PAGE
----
Today's post was written by Concordia Chaplain Rev. Patrick Runk. Concordia's Chaplaincy Department actively contributes to our residents' well being, especially around this time of year. Enjoy!
As we celebrate the birth of our Lord and Savior, let us reflect upon the enjoyment of this holiday season in another part of the world.
In the southern part of France, amidst the countryside of wine vineyards, small towns with their bakeries and family owned clothing shops, the gray December days of winter become magically transformed by beautiful colors as Christmas approaches. Homes with roofs covered in snow, snowmen in the yards.... it's roads and shops decorated with bright colors and sparkling lights....it's the hot chestnut seller in the streets....it's the inside of houses decorated with bright colors, holly, ivy, Christmas trees, garlands, candles... it's a nice fire in the hearth, lots of gaily, colored presents under the Christmas tree, and a table laden with lots of lovely things to eat...!
The towns in southern France burst into color with lights and decorated Christmas trees before that special day in December. Schools are decorated and have Christmas events for their students and parents to enjoy together.
In each town, residents contribute to the decorations of the town streets to provide a festive atmosphere. These are handmade decorations of stars, snow flakes, candles, crowns, holiday symbols and messages, and the hanging of multicolored lights. By day, you don't see a lot, but when it's twilight, the streets and towns light up and come to life.
All of a sudden, the town changes, hundreds of lights envelop its streets. Even the bare branches of the trees are decorated with lights of all sorts of colors! Shop windows are transformed where each shop presents a Christmas theme featuring its products and decorations. Little shops decorate their windows (vitrines) in a simple way.
Sometimes towns and villages hold competitions to choose the best decorated shop window. There are miniature scenes of snowy forests, frozen lakes with ice skaters; snowy mountains with skiers; the Three Kings traveling to Bethlehem; the manger with Baby Jesus. Even the owners of houses do their part towards the Christmas decorations. For example, folks have a tradition of constructing window boxes, outside of their windows, over time, consisting of full, brightly colored flowers and geraniums which trail from one window to another and from floor to floor during the summer months.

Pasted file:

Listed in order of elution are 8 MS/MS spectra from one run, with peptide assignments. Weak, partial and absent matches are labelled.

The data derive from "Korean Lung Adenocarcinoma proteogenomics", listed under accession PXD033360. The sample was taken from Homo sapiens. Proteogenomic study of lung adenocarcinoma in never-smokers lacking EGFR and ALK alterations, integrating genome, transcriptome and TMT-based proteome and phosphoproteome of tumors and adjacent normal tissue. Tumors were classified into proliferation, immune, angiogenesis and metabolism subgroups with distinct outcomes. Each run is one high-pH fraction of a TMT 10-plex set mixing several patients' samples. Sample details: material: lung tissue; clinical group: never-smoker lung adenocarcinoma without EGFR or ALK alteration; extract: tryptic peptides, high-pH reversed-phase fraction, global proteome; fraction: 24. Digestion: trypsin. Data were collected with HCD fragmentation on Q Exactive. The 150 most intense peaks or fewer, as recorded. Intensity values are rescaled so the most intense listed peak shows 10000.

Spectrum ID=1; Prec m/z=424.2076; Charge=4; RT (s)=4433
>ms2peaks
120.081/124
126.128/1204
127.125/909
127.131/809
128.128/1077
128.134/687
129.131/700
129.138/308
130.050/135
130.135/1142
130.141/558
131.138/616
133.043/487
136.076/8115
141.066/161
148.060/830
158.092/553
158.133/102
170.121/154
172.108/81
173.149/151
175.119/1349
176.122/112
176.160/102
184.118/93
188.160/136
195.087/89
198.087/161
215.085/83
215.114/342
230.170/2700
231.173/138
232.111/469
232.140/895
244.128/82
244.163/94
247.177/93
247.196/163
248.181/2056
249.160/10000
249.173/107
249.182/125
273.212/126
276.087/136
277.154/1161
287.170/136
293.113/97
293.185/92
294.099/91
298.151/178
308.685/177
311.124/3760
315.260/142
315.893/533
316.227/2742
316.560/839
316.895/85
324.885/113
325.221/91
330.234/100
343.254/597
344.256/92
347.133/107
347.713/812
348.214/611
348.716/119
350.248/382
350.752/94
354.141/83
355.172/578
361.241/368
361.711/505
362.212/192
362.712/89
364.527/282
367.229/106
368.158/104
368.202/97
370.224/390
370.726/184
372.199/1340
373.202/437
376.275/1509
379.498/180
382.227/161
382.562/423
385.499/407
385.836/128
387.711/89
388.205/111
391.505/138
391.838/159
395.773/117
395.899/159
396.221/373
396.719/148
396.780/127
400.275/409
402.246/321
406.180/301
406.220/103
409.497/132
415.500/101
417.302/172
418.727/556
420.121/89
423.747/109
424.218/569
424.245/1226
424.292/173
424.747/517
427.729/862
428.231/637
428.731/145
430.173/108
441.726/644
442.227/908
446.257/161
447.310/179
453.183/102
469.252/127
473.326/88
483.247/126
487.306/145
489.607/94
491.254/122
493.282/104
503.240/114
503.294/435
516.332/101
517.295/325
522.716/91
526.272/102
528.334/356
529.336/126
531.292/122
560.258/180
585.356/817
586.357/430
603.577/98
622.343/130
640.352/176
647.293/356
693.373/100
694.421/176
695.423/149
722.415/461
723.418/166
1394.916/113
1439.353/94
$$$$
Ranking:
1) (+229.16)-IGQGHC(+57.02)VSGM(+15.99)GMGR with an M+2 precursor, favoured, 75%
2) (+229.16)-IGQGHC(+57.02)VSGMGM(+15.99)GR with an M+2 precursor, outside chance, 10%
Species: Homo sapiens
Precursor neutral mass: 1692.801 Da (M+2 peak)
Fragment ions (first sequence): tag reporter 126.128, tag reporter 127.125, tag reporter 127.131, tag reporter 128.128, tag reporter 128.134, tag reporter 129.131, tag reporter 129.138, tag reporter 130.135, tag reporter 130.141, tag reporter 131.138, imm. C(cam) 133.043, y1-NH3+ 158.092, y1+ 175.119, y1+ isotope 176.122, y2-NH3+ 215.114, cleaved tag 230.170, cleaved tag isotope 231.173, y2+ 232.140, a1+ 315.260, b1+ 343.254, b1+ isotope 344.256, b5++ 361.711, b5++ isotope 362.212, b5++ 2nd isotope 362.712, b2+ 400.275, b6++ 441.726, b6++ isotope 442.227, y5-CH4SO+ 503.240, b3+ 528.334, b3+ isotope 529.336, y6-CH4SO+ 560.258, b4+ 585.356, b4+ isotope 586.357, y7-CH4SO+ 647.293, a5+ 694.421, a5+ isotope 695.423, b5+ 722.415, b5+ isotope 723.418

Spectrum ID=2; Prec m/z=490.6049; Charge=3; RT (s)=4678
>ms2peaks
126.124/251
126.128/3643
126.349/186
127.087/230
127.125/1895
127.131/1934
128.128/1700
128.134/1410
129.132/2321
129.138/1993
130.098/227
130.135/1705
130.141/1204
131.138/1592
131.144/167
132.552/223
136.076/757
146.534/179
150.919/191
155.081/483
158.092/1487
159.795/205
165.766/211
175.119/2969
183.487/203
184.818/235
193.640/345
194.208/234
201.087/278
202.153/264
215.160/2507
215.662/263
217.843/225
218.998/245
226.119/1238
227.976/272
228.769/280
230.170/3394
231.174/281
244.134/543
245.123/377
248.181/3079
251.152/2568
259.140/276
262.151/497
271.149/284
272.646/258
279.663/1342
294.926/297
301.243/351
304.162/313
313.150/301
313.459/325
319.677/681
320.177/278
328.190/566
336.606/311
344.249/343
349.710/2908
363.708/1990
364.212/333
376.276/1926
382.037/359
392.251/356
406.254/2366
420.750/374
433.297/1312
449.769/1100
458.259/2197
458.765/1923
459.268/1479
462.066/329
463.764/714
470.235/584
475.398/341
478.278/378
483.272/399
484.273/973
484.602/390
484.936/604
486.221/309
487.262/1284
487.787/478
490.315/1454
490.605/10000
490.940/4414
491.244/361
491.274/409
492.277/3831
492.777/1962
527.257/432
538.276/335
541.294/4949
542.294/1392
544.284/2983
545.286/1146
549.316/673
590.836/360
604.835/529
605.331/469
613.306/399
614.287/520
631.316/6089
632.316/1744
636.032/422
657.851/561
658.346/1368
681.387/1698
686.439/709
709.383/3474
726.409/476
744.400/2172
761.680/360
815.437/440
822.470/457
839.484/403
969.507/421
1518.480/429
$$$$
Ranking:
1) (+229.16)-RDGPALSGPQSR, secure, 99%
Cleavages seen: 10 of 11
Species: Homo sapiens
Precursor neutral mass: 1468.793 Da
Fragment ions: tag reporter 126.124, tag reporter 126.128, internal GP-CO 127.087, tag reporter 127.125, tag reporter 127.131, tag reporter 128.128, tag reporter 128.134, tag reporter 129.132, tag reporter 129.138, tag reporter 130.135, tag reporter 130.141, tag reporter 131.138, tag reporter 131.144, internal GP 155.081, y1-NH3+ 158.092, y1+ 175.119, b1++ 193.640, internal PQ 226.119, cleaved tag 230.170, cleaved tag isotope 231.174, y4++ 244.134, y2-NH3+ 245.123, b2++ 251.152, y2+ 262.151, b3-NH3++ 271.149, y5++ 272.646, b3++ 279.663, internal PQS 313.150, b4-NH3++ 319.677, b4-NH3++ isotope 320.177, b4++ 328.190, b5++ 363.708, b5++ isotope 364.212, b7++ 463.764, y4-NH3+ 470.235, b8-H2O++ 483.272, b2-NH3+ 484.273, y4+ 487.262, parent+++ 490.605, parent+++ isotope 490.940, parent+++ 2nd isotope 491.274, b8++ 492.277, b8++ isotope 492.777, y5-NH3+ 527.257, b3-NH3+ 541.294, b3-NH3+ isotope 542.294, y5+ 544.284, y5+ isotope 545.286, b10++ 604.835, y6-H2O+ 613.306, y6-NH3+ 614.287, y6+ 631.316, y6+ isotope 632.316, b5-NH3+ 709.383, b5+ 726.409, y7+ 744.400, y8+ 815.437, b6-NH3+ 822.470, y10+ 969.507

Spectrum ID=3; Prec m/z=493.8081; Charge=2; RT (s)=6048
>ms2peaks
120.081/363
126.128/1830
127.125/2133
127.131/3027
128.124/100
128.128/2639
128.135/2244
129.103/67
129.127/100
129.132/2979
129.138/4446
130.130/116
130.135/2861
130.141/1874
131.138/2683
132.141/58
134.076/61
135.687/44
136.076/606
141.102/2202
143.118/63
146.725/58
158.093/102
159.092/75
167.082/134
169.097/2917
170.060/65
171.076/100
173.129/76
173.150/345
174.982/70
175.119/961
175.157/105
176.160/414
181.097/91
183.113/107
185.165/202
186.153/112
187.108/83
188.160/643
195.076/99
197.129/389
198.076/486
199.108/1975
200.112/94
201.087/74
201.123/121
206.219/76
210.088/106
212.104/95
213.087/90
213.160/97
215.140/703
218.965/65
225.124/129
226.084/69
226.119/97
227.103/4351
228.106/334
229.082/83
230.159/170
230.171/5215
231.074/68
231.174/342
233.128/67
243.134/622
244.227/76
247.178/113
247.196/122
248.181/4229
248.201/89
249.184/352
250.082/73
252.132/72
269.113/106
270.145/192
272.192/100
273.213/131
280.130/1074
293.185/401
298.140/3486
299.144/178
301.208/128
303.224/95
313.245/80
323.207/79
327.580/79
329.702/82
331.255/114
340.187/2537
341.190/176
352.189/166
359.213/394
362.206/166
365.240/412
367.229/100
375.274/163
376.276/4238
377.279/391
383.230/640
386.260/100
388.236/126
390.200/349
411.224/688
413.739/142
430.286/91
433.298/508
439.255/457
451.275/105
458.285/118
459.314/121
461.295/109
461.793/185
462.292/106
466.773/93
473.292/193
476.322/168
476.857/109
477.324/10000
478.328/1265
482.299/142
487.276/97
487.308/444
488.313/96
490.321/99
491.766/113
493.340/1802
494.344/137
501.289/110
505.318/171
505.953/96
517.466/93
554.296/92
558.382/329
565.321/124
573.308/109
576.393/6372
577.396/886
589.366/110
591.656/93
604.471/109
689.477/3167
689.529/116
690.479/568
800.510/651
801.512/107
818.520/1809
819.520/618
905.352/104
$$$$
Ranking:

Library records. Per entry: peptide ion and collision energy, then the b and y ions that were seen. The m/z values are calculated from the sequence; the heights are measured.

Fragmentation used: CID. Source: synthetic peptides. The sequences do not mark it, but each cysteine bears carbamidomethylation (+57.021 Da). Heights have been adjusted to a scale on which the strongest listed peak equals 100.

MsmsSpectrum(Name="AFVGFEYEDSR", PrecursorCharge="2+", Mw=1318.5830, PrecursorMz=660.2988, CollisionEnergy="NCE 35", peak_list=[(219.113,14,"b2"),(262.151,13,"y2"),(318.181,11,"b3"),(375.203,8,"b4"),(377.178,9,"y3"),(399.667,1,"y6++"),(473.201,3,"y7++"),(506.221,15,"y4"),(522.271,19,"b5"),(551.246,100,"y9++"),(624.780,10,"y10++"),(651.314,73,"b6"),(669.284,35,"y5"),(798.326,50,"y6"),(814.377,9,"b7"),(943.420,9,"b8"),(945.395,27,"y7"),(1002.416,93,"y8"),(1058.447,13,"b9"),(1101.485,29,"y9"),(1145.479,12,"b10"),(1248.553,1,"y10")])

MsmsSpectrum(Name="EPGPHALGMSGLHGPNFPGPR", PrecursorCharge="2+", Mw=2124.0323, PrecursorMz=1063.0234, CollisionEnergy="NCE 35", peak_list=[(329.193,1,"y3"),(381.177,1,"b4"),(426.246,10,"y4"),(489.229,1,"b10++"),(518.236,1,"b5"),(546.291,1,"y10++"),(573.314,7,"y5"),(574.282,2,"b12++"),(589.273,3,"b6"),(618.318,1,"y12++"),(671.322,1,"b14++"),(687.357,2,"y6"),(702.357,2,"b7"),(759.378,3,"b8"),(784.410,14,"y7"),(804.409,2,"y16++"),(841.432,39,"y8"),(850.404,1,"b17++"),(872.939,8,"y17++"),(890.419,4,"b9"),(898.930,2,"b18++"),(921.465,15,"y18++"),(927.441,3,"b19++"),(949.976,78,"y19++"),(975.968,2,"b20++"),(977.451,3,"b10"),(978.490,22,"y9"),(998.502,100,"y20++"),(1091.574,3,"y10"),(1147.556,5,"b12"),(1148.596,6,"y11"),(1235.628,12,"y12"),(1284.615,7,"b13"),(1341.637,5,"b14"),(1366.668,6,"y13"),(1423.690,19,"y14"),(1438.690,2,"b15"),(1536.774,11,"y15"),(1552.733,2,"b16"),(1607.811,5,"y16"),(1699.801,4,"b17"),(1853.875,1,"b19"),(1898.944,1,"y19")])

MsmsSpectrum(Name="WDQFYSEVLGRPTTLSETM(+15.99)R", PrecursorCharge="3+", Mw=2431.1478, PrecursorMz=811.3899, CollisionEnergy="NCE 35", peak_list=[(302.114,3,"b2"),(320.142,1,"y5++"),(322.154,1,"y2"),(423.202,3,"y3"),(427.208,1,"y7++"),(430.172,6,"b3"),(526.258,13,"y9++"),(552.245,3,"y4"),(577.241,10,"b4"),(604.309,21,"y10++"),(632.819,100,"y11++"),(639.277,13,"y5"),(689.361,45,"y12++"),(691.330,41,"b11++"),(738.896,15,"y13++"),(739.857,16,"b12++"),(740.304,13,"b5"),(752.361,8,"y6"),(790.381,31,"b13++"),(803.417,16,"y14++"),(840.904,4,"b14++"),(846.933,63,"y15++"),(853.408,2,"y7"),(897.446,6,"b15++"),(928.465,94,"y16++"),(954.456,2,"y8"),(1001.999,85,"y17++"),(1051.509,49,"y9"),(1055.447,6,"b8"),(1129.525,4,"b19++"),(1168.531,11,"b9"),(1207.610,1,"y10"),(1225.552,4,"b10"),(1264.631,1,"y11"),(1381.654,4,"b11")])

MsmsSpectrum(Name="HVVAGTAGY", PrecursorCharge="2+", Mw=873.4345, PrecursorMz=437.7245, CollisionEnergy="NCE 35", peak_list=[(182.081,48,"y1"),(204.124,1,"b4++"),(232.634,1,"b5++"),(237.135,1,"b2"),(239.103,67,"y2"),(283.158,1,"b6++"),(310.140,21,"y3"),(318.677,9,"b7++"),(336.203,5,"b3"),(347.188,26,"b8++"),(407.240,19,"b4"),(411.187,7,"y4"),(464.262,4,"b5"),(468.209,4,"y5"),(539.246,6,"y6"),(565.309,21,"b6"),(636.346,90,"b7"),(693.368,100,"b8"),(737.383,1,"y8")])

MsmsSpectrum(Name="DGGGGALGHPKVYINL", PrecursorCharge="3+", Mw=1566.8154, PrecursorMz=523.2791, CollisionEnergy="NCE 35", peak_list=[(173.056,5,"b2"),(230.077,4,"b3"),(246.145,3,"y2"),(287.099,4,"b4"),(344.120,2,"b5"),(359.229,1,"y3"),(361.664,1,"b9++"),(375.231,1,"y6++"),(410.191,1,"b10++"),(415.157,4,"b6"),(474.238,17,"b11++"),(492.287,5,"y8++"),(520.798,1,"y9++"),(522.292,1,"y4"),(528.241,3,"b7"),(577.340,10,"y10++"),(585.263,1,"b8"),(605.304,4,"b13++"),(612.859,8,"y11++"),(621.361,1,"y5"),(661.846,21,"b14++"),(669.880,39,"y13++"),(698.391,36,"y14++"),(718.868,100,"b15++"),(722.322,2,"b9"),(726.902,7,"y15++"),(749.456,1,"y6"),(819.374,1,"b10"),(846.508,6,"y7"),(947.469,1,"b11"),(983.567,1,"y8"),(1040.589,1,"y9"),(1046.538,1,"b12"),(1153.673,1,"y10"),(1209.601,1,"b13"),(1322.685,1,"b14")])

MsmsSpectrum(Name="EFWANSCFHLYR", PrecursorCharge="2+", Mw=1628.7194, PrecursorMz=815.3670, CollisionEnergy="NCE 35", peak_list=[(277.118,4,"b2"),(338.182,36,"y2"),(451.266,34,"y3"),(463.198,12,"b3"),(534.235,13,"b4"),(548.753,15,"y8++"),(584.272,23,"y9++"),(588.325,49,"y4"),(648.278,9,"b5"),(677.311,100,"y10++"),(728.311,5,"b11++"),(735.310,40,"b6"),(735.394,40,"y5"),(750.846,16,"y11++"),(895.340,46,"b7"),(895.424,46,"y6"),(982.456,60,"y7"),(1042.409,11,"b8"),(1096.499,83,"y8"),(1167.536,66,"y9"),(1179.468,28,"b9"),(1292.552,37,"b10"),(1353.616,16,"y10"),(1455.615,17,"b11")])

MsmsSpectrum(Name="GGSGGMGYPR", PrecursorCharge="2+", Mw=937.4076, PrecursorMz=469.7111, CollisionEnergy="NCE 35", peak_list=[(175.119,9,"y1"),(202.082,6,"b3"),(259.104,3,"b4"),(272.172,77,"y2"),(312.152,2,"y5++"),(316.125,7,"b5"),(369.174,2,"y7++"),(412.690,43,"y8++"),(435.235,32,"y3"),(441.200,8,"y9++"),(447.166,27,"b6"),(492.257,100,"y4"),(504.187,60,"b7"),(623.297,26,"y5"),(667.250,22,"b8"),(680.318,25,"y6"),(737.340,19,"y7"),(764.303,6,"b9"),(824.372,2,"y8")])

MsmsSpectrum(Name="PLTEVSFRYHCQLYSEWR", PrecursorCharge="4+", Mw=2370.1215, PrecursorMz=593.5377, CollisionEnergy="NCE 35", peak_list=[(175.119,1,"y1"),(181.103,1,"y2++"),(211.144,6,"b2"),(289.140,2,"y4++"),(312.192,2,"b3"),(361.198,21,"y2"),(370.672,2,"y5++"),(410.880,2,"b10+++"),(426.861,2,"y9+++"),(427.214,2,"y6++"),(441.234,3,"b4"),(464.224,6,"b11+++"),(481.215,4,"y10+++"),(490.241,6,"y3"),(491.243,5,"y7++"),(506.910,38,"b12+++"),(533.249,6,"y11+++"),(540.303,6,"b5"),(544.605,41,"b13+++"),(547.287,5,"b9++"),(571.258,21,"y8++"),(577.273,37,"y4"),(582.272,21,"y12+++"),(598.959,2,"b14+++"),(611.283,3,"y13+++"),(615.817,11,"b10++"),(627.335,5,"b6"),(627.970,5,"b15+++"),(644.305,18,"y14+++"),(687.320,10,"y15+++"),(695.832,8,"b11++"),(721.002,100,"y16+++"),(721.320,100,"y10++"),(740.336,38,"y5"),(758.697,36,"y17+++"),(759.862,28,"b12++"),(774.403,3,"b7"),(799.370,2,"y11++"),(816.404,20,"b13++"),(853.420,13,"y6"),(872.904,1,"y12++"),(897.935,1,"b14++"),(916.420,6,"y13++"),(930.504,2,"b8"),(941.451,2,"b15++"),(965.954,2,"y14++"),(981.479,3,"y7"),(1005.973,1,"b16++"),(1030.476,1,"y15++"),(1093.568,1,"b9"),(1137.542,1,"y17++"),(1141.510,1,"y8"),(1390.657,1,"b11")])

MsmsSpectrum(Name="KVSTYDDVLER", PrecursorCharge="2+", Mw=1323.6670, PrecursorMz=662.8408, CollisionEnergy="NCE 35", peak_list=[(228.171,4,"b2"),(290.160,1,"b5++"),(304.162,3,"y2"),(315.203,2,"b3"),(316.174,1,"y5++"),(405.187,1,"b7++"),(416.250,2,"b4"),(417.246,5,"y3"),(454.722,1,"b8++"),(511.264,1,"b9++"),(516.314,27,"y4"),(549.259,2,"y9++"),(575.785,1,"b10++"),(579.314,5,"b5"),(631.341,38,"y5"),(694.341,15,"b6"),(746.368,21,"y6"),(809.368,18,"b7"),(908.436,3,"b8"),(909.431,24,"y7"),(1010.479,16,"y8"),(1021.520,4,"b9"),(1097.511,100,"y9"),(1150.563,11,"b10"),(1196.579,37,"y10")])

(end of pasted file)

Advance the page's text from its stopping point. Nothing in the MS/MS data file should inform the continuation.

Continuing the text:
At Christmas, the flowers are replaced with branches, and colored lights, baubles, garlands and other decorations. Inside their homes, the children put their shoes by the fireplace to be filled with gifts and candies, toys, to be found when they awake on Christmas morning. Families have a tradition of placing nativity scenes on low, constructed French armoires, in their living or dining rooms, consisting of small, clay figurines called 'santons' or 'little saints.' These figures are made by the local craftsmen where the 'santons' are made from a clay mold and hand painted.
On the twelfth day of December, there is a custom in French families to bake a Three Kings Cake where the chef places a bean inside of the cake while it is baking. As families enjoy this wonderful dessert together, later in the evening, the who finds the bean in their slice of the cake is considered the King or Queen for the day. On Christmas Eve, dinner starts after the midnight mass called "reveillon" which means Midnight supper. The menu for the feast depends on varied, culinary traditions based also on location of where you reside in France.
In a town called Alsaec, it's goose or duck liver, in Burgundy it's turkey with chestnuts; other locations might serve oyster with pat de foie gras. Other dishes served are smoked salmon, ham, lobster, salads and much more. For the desserts they have cheese, cakes of different flavors, 'La Buche de No